I found this question on Facebook some days ago, in one of those groups where redundant cabin crew share doubts, suggestions, memories…
I immediately felt like the question was asked to me directly and I could’t refrain myself from answer.
I started typing, then I decided to stop and have a look at the previous comments to learn about my audience.
“Your smile, your attitude, be friendly, genuine and transparent.”
These were the main hints, as a result most of the answers very similar to each other.
This is all very true and interesting. But, do you really think that you only have to be friendly and smiling to get a job? Isn’t it too…. abstract for you?
I stopped to think for a minute, then I wrote this:
“What recruiters want to see is that you spent time and effort in writing your CV, in translating it into English if this is not your first language, without mistakes. Because English is the language of Aviation, no matter where the company you are applying is from.
Add professional pictures on your document, be aware about the fact that the competition out there is high as a result of COVID. So you better have a strategy to sell yourself in the best way.
Study for the position you applied for, so that you know what to expect and what the potential future employer can expect from you. Browse the website of the company and memorise at least 3 important facts.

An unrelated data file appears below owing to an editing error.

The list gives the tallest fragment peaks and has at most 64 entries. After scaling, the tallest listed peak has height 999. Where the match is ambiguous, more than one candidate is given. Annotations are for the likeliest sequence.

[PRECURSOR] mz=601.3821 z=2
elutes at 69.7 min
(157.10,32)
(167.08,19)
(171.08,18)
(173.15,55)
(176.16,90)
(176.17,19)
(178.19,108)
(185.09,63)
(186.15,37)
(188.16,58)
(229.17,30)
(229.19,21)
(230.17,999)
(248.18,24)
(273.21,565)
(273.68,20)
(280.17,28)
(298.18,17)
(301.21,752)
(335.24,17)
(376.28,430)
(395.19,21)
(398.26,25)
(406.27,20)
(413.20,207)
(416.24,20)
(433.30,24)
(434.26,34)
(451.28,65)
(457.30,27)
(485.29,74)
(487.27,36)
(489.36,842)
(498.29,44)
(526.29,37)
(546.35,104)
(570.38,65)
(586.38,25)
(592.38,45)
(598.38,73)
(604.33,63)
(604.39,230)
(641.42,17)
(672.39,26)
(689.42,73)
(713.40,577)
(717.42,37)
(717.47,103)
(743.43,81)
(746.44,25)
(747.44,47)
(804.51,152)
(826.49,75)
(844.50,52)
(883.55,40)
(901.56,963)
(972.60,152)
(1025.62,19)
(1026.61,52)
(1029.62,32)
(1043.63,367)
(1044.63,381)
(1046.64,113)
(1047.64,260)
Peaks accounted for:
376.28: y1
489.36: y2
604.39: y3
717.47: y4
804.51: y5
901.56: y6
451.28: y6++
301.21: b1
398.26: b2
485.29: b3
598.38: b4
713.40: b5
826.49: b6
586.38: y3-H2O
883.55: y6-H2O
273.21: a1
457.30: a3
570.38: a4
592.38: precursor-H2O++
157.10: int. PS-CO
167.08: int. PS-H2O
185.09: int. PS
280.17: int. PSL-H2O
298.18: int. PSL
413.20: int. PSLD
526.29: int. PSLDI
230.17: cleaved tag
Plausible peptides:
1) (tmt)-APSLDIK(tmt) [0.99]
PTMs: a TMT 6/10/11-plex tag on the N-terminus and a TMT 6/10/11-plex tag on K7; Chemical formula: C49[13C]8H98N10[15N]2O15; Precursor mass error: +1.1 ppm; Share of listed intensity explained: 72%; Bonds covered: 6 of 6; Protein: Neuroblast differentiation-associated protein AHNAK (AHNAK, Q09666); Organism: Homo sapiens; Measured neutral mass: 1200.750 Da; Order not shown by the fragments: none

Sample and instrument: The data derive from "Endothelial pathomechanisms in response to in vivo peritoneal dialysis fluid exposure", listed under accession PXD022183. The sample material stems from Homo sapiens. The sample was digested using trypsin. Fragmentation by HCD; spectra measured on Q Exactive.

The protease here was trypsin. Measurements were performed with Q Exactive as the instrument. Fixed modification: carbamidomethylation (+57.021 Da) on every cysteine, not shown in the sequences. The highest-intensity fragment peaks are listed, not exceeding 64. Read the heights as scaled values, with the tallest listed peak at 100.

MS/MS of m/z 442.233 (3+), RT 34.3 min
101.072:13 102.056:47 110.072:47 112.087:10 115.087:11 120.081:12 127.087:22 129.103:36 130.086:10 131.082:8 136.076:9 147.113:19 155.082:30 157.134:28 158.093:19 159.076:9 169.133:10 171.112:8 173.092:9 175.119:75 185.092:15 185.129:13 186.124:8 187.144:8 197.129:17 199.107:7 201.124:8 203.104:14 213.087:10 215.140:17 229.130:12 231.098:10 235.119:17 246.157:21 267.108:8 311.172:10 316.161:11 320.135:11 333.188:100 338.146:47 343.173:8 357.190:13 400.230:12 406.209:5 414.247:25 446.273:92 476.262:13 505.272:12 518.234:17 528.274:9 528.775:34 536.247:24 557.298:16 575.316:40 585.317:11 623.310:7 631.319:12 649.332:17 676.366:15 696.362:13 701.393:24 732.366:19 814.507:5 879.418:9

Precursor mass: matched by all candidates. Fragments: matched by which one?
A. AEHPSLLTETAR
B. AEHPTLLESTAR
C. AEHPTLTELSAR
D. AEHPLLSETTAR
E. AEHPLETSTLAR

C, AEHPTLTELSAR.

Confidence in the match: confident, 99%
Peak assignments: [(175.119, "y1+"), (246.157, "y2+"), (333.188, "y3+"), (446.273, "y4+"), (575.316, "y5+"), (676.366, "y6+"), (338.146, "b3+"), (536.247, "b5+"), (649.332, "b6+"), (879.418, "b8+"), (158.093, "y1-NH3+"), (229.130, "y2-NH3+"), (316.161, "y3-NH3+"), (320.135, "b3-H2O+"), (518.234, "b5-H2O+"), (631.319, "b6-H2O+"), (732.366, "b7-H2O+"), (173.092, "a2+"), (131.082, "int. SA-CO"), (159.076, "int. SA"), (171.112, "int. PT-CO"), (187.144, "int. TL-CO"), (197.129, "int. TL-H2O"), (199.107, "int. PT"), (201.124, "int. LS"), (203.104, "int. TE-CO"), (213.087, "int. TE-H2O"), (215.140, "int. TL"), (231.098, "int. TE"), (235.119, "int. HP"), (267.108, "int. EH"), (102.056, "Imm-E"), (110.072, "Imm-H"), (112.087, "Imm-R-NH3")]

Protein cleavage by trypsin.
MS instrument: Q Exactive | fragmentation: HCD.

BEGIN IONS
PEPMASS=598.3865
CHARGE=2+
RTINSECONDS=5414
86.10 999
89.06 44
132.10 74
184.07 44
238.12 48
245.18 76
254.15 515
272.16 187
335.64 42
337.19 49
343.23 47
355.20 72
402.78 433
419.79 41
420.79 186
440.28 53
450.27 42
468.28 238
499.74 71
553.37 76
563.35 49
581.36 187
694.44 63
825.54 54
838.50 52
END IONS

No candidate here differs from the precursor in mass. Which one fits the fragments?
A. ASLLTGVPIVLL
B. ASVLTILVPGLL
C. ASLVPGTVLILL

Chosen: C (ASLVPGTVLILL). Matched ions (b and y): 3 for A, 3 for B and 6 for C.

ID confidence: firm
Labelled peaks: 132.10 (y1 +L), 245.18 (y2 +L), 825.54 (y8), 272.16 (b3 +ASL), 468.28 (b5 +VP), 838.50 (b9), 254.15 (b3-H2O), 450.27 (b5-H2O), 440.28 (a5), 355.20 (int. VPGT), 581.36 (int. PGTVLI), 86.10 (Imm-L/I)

Reply quickly to the emails or phone calls so we don’t have to chase you.
Visit the LinkedIn profile of your recruiter one or two days before the interview, to learn more about the background of the people you have in front of you. This is not felt like impoliteness, this is GREAT!
Be punctual, properly dressed, with a list of questions prepared in advance which doesn’t include only what your benefits will be.
Think in advance what to answer to questions like “Have you ever had a difficult situation with a fellow crew member or a customer? How did you handle that?”.
Keep eye contact. And send an email few hours after the interview to thank the recruiter for the time and the opportunity they gave you.
In one word, what we want to see is that you care.
It’s a wild world out there and you must know the rules, if you wan to play and be successful.
This is what Private Jet Coach’s training is for. Teaching you all the rules, etiquette, standards, tricks and savour faire of this job. From the application stage to operating crew.